White House officials and Nixon’s secretary, Rose Mary Woods, gave confusing testimony on how the gap might have occurred. Six court appointed electronics experts said that at least five separate erasures had caused the gap. Many people concluded that someone had deliberately destroyed evidence. On March 1, 1974, seven former aides of the president Haldeman, Ehrlichman, Mitchell, Colson, Strachan, Robert Mardian, and Kenneth Parkinson were indicted for conspiring to botch the Watergate investigation. Colson later pleaded guilty to charges concerning the Ellsberg case and was dismissed of the cover-up charges.
Charges against Strachan were dropped. The remaining five went on trial and all but Parkinson were found guilty. Evidence against Nixon, given to Judge Sirica by the grand jury, was turned over by the judge to the House Judiciary Committee, which had begun its impeachment investigation. When the committee subpoenaed forty-two more tapes, Nixon agreed to release publicly and to the committee the edited transcripts of forty-six conversations. Jaworski asked Sirica to subpoena sixty-four tapes and documents. Nixon refused to honor the subpoena, and Jaworski took the issue to the U.S.
Supreme Court. The Court rejected Nixon’s claim that he had absolute authority to withhold material from the prosecutor, and ordered him to obey the subpoena. Nixon finally did. On July 29 and 30 1974, the House Judiciary Committee approved three articles of impeachment. The first one said that the president knowingly covered-up the crimes of Watergate.
The second said that he used Government Agencies to violate the Constitution of the United States. The third asserted that he would be impeached because of the withholding of evidence from Congress. Nixon’s Resignation Nixon’s support in Congress and popularity nationwide steadily eroded. On August 5, 1974, three tapes revealed that Nixon had ordered the FBI to stop investigation of the Watergate break-in. The tapes also showed that Nixon himself had helped to direct the cover-up of the administration’s involvement in the affair.
Rather than face almost certain impeachment, Nixon resigned on August 9, the first United States president to do so. A month later his successor, Gerald Ford, pardoned him for all crimes he might have committed while in office; Nixon was then immune from federal prosecution. Conclusion Many Americans expressed relief and exhilaration that the national nightmare was over. Many were relieved to be rid of Richard Nixon, who had lost virtually all the wide popularity that had won him his landslide reelection victory only two years before. And many were also exhilarated that the system had worked. But the wave of good feeling could not obscure the deeper and more lasting damage of the Watergate crisis.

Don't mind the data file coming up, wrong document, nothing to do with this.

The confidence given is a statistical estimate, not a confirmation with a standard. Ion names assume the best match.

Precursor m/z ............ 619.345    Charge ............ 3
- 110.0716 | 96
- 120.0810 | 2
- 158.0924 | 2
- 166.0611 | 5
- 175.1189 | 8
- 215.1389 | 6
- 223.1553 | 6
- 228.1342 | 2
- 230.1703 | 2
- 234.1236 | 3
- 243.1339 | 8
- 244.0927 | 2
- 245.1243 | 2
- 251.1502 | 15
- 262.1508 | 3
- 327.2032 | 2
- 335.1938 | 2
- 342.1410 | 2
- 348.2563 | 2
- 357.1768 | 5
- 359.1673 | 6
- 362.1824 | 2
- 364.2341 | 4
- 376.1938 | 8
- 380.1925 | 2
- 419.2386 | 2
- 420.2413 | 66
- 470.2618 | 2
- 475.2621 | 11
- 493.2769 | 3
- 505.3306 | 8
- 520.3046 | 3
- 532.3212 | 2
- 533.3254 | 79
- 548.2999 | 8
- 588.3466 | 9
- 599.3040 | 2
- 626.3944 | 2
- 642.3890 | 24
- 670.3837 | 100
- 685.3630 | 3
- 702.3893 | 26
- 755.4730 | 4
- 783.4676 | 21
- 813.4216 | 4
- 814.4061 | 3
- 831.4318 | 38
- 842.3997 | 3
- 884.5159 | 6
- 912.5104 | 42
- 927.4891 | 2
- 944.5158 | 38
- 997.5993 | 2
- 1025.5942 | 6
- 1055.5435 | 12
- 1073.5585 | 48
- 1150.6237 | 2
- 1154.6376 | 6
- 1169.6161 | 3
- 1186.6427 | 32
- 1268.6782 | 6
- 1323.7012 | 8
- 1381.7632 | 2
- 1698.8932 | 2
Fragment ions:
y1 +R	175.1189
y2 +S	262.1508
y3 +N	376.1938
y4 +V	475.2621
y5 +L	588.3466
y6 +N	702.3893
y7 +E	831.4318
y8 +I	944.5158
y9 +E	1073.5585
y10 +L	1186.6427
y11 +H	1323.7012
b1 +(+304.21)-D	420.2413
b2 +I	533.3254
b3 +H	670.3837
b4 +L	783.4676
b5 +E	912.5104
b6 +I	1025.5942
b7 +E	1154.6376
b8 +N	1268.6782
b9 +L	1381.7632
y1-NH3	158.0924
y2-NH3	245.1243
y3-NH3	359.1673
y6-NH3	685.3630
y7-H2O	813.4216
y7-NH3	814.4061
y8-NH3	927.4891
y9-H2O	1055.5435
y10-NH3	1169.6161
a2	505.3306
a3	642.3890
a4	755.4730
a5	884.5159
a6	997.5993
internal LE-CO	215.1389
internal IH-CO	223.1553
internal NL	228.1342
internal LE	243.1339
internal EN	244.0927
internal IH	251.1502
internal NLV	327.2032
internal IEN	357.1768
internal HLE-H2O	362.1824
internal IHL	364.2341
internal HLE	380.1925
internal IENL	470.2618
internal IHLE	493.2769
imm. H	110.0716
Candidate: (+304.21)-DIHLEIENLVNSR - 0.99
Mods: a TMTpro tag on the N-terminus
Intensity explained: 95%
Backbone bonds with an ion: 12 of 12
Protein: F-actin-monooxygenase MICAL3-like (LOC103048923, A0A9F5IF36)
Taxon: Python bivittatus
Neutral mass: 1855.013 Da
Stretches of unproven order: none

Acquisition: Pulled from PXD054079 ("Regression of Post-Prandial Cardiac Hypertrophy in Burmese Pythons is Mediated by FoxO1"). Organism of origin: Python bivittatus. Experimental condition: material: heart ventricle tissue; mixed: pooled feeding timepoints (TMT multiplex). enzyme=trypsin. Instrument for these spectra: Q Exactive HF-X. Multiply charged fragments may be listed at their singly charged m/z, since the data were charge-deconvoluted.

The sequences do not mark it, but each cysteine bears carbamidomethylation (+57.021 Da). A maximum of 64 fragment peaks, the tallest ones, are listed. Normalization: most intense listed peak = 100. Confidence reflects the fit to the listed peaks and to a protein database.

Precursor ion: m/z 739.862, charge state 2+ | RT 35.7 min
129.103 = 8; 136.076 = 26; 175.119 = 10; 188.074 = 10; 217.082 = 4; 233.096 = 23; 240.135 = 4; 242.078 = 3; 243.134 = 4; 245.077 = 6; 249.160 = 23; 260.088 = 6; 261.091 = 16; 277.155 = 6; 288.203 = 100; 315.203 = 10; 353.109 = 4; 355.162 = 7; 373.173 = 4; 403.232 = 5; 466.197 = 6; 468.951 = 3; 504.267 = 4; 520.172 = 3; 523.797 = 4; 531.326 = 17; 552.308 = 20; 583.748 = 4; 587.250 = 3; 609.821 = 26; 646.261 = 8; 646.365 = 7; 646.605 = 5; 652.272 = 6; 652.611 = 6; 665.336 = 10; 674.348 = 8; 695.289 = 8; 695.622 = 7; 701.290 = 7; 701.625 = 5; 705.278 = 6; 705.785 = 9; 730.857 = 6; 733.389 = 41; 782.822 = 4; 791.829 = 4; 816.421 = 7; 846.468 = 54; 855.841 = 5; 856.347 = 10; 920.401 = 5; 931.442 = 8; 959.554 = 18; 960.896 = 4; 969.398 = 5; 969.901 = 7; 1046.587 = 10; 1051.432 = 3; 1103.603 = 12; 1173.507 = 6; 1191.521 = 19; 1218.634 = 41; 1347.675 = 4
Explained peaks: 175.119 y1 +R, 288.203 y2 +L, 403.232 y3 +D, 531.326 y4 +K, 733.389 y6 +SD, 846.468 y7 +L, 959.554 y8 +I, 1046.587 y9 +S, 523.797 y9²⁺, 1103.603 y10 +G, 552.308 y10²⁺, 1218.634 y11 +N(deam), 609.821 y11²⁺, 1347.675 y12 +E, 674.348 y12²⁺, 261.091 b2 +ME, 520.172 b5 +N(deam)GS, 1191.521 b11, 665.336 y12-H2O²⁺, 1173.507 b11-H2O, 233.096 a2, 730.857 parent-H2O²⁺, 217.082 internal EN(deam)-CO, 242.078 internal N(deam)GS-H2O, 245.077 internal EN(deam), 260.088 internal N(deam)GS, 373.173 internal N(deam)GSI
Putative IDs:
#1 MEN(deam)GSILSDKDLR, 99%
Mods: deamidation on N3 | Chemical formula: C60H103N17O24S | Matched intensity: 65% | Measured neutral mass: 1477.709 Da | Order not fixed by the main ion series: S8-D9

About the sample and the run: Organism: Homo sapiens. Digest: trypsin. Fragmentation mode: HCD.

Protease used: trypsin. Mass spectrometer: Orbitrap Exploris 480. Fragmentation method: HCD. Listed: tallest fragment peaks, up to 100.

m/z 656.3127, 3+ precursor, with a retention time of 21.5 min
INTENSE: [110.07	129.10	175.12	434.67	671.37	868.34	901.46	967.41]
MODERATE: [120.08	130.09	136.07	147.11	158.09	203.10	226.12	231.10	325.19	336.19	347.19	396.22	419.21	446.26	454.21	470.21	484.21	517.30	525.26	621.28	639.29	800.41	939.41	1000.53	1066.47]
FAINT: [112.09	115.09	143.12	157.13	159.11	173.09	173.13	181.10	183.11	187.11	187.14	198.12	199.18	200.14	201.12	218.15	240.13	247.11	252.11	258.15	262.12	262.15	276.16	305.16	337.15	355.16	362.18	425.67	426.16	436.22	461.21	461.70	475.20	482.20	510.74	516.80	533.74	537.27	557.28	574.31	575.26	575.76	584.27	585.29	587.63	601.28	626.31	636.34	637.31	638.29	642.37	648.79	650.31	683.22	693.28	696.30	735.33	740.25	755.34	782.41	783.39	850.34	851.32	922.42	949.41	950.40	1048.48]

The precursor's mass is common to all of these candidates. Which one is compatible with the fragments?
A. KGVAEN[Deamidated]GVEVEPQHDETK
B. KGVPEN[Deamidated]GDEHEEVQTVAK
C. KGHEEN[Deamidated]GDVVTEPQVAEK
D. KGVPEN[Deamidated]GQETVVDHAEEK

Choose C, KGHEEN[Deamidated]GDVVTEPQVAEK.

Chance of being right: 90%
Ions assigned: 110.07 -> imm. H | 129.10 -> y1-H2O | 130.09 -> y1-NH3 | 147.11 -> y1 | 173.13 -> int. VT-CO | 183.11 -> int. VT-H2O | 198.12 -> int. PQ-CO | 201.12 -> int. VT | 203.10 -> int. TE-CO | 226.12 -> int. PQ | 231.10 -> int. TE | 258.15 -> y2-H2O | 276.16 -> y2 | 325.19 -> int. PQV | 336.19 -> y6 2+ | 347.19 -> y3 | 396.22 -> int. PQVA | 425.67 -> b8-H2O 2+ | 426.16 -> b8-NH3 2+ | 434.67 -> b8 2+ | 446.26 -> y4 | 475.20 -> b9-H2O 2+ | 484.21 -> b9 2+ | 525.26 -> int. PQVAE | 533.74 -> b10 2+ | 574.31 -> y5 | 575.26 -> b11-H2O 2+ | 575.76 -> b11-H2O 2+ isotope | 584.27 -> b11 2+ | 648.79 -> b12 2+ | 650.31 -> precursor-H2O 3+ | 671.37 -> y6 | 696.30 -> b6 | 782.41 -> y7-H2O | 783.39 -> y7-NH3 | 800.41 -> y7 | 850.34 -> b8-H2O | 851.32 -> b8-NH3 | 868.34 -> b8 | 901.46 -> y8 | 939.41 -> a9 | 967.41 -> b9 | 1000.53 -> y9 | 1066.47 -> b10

The Watergate burglary and the scandals associated with the burglary were about more than Nixon’s fall from power. Watergate was a symptom of the times, an age of war and deep national division. Watergate was about the constitutional balance of power, the limits of power, and the abuse of power. Watergate was about a seamy side of politics that before the scandal most Americans scarcely imagined existed. Watergate was about ambition overriding good judgement and fair play; but it was also about a political culture and political system that often rewarded just such ambition.
Watergate was contradictory, controversial, and ultimately, compelling. Bibliography BIBLIOGRAPHY Bernstein, Carl, and Bob Woodward. All the President’s Men. New York: Simon and Schuster, 1974. Dean, John Wesley. Blind Ambition: The White House Years.
New York: Simon and Schuster, 1976. Encyclopedia Americana, Danbury: Grolier, 1999. Online. Available: http://www.grolier.com/presidents/ea/side/watergat e.html. December 6, 1998.
Higgins, George V. The Friends of Richard Nixon. Toronto: Little, Brown and Company, 1974. Liddy, G. Gordon.
Will: The Autobiography of G. Gordon Liddy. New York: St. Martin’s Press, 1980. Meyer, Lawerence. Last Two Guilty in Watergate Plot.
The Washington Post (1973): A1. Online. Available: http://www.washingtonpost.com/wp-srv/national/long term/watergate/articles/013173-2.htm. December 3, 1998. Microsoft Encarta 98 Encyclopedia.
CD-ROM. Microsoft Corporation, 1998. Watergate. World Book Encyclopedia, 1985. Vol. 21, p.114-115.